LAMB producers need to embrace plate-to-paddock thinking and develop a fascination of consumers to ensure continued market growth.
Meat & Livestock Australia’s chief marketing and communications officer Lisa Sharp told delegates at LambEx 2016 that consumer drivers needed to be addressed if Australia’s love affair with lamb was to continue.
“Sweetening a developed market like Australia, there remains an ongoing need for education on lamb’s convenience and modern application.
“We must build on the traditional paddock to plate thinking,’’ Ms Sharp said.
“Consumers are interested in the welfare of animals and the sustainability of the environment.
“Producers need to be equally interested in their consumers – we need to be thinking plate to paddock.’’
Ms Sharp said the consumer created strong sustainable demand, realising price premiums for producers.
“In a rapidly changing environment, we need to understand all the factors influencing consumption and pay close attention to what consumers want, need and value,’’ she said.
“The consumer is well and truly the boss, and you should start to be fascinated by them.
“The domestic market remains our single most important market with respect to value and volume.’’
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MLA data reveals 14 percent of consumers are eating more red meat a week than a year ago, but, on the flip side, 20pc of consumers are eating less.
“Lamb has strengths in overall eating experience, superiority and consumers are prepared to pay a little more for it,’’ Ms Sharp said.
“We have an ever changing multi-cultural population, with those new to Australia being more familiar with pork, poultry and beef.
“And, we must never assume all our consumers are confident cooks.’’
Ms Sharp said Australian lamb was loved around the world and is “on trend’’.
She pointed to China as a market with significant red meat growth potential on the back of rising household income, but the country has a strong reliance on domestic product.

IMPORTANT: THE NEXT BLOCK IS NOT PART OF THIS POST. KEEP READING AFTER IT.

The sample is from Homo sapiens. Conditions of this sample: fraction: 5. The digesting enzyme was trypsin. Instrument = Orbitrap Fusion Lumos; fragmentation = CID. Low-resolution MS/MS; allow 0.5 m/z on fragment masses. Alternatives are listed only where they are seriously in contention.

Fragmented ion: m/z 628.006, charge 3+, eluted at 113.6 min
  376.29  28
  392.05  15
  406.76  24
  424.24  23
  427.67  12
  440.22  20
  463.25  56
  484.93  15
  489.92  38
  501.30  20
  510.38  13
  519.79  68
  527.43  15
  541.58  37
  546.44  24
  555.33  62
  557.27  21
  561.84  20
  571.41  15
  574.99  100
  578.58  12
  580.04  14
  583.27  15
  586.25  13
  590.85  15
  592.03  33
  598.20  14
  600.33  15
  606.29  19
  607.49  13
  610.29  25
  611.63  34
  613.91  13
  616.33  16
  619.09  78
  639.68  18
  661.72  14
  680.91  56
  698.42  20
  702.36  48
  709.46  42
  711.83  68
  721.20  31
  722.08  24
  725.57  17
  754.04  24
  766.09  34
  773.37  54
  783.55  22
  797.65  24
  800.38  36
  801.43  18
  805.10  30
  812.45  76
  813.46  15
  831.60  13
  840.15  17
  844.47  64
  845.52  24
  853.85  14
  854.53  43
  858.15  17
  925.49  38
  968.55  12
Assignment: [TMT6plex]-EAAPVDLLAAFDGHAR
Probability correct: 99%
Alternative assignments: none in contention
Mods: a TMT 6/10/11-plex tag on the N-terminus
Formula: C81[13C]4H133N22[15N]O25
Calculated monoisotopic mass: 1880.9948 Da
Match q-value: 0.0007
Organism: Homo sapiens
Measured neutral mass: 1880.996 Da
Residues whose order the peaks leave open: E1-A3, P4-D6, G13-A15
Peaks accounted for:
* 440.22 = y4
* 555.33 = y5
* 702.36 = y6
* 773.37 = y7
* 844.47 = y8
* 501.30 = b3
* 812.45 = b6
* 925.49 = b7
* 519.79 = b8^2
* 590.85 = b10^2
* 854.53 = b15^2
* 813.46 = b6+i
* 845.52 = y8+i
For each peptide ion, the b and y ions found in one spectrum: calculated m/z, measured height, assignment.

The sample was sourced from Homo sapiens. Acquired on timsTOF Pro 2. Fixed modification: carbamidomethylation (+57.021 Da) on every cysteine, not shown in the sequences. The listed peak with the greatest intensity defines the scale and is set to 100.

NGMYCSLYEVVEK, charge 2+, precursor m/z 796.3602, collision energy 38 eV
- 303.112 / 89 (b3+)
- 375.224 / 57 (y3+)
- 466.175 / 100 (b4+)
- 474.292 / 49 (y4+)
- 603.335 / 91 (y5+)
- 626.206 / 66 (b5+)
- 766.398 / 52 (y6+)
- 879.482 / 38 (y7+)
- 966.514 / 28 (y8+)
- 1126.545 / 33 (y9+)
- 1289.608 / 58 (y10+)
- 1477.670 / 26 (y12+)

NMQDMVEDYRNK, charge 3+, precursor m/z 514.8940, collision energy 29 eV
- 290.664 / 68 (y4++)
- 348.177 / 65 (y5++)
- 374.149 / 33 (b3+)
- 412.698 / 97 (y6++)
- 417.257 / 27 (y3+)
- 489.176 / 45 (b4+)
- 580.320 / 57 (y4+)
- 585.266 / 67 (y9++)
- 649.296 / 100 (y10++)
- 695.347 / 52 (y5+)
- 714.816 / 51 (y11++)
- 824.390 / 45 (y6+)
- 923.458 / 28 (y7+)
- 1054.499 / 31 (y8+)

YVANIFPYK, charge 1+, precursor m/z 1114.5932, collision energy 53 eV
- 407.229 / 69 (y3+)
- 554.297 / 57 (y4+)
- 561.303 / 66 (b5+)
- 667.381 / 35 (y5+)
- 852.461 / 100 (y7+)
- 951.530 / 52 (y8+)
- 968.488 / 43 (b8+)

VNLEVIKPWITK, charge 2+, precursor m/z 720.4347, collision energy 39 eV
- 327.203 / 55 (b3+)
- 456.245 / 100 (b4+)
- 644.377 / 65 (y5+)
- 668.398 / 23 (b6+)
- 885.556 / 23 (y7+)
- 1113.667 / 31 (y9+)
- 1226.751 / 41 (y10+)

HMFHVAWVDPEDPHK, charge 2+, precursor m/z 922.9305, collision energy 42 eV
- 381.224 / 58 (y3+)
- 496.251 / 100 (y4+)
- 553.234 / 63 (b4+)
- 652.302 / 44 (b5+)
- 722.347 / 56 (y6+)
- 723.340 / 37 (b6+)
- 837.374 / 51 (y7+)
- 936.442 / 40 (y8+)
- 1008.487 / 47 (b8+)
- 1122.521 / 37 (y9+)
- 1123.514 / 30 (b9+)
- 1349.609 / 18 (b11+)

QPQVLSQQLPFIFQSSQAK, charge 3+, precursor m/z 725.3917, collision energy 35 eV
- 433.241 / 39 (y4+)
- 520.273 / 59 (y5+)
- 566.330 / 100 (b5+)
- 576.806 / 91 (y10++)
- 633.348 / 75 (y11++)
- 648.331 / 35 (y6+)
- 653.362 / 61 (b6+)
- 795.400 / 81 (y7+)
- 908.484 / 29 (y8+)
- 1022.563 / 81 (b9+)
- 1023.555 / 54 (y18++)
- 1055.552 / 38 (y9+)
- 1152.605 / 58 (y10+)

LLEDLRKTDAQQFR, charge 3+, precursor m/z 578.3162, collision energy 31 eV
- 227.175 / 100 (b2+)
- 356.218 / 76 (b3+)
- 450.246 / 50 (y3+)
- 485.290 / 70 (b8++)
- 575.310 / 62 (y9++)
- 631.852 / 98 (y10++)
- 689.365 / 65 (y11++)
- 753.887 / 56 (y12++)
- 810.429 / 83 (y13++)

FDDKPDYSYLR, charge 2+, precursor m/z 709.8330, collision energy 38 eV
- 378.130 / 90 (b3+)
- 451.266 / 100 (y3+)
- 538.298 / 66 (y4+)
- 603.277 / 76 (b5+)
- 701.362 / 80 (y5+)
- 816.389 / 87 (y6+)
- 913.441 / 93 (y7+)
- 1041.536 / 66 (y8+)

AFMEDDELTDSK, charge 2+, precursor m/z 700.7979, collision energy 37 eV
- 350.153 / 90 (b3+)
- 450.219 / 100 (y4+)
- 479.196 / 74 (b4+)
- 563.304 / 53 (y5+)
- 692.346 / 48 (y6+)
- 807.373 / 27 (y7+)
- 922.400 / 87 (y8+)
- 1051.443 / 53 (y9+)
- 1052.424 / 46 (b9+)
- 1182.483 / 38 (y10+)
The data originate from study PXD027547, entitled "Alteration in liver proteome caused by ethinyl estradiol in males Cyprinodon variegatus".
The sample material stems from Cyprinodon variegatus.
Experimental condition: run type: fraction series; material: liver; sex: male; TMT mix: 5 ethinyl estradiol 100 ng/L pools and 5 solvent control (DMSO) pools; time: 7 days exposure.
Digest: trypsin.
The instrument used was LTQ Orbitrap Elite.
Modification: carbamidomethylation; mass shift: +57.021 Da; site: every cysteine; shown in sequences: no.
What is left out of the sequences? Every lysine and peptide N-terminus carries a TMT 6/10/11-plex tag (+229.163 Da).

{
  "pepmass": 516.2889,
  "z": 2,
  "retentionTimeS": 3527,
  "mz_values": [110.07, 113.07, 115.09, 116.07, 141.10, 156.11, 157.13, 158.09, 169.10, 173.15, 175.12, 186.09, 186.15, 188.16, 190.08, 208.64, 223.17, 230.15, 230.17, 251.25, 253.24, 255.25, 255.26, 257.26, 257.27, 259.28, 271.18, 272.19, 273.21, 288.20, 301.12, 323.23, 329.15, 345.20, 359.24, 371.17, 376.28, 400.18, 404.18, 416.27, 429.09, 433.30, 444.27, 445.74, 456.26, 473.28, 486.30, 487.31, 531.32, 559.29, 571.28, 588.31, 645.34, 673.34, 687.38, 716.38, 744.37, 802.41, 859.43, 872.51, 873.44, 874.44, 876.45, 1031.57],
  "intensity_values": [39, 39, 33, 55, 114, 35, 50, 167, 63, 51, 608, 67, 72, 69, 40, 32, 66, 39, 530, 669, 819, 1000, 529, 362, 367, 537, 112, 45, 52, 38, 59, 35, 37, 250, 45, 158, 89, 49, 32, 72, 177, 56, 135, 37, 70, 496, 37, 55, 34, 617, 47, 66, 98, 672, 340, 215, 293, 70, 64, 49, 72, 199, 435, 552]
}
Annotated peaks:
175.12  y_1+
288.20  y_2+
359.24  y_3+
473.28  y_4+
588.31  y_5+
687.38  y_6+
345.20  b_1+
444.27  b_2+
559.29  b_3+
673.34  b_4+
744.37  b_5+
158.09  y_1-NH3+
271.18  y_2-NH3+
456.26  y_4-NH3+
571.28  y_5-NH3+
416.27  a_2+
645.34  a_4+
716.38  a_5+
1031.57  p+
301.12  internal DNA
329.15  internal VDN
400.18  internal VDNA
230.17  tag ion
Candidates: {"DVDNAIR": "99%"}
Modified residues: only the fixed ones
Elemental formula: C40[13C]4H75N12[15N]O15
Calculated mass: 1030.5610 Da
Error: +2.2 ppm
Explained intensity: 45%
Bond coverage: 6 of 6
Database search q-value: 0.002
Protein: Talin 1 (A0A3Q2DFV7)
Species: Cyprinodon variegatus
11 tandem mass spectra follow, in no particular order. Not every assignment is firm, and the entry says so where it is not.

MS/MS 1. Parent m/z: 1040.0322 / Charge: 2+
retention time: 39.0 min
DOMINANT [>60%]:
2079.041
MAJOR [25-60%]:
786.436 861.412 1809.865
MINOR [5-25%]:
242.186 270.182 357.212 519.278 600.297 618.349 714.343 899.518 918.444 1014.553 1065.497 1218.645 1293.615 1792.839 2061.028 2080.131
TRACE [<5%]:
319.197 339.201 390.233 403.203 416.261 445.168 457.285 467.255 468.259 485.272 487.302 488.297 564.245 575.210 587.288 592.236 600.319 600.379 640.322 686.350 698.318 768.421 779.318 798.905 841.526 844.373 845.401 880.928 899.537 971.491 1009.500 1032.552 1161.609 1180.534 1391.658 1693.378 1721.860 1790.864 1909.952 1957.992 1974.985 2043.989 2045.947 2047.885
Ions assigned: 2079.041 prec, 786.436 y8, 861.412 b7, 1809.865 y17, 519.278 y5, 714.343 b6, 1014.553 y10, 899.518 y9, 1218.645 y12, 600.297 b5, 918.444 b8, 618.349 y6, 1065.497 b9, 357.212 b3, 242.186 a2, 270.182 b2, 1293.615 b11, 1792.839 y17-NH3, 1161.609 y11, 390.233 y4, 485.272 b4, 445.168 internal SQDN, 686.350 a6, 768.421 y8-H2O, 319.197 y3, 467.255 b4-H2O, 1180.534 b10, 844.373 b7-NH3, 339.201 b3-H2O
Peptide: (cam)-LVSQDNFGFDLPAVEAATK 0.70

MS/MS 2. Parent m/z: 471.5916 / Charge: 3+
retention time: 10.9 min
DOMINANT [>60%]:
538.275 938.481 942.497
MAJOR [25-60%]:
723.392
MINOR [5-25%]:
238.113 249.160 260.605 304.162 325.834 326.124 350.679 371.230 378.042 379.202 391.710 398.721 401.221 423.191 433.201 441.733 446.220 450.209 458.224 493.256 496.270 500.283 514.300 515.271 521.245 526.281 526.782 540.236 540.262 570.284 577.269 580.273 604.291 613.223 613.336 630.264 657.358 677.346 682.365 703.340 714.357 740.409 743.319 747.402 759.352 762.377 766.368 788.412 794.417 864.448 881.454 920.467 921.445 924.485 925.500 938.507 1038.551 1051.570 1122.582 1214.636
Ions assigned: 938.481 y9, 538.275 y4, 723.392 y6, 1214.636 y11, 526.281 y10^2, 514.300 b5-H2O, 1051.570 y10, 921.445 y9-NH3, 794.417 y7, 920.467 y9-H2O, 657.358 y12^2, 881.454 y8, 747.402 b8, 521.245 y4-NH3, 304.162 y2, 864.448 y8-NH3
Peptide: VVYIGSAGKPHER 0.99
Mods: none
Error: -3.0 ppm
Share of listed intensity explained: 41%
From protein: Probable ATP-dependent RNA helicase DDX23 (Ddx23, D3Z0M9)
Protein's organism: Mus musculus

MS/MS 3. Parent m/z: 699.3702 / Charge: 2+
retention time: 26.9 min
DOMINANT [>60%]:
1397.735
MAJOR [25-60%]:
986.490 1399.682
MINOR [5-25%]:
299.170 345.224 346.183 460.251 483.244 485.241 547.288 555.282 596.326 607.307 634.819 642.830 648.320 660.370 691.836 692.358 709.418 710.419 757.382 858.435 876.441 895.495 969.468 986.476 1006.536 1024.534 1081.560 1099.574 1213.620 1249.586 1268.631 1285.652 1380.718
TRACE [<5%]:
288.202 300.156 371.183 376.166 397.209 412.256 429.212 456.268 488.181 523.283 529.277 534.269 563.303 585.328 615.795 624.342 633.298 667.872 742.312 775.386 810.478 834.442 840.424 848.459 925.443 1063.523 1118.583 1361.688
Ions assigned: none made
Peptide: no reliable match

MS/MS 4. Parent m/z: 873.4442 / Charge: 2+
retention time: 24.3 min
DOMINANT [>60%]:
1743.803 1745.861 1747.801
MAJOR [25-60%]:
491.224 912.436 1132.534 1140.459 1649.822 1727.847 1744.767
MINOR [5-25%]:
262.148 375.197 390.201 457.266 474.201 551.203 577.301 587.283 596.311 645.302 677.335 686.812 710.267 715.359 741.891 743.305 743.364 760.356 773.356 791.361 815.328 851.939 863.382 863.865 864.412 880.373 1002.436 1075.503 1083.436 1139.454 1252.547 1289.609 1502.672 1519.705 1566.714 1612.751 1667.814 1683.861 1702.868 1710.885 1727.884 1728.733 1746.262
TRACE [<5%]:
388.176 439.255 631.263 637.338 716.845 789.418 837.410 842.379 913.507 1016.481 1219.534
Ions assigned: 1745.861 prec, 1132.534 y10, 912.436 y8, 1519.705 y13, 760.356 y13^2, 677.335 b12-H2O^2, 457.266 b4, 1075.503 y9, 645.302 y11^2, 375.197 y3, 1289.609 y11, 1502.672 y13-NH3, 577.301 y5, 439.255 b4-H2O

Local goat and sheep meat production in 2015 accounted for 91pc of the market, while 6pc was New Zealand imported product and 3pc was Australian lamb. However, Australia’s share of the imported mutton market amounted to 35pc.
Overall, China produced 4.45 million tonnes of goat and sheep meat locally in 2015 – a three per cent increase on the previous year. That is projected to grow to 5.2 million tonnes by 2020.
“China is a market where lamb is less established. There are lower levels of spontaneous awareness,’’ Ms Sharp said.
“The major barriers to lamb has been the perceived nutrition profile – it is seen as being too fatty.
“The medium to longer term challenge is to shift those perceptions of Chinese nutritionists,” she said.
“Lamb is not seen as particularly versatile – we need to demonstrate lamb can be used in many meals and educate on the difference to goat.’’
Australia is the largest supplier of imported goat meat into China, accounting for a 96pc market share over the past 12 months.
Ms Sharp said the challenge was to ensure importers and wholesalers in the supply chain were aware of the differences between Australian lamb and goat.
“Rapid changes in the retail sector presents significant opportunities for red meat,’’ she said.
Modern supermarket style retailing now accounts for 40pc of overall grocery retail sales in China.
Ms Sharp said on-line grocery and food sales growth was rapid, comprising 12pc of the market in 2015. This is projected to grow to 17pc by 2018.
“This number of on-line shoppers is great news for us because we do expect to see significant growth in the number of internet connected consumers buying their groceries on-line.
“Many of these consumers will aspire to and continue to seek out imported branded products in particular,’’ she said.
“In order to support this, there will need to be significant investment in cold chain logistics to ensure the safe delivery of groceries and meat on-line.
“Websites and social media are a cost effective means for us to communicate Australian lamb’s product attributes and points of superiority in a vast market.’’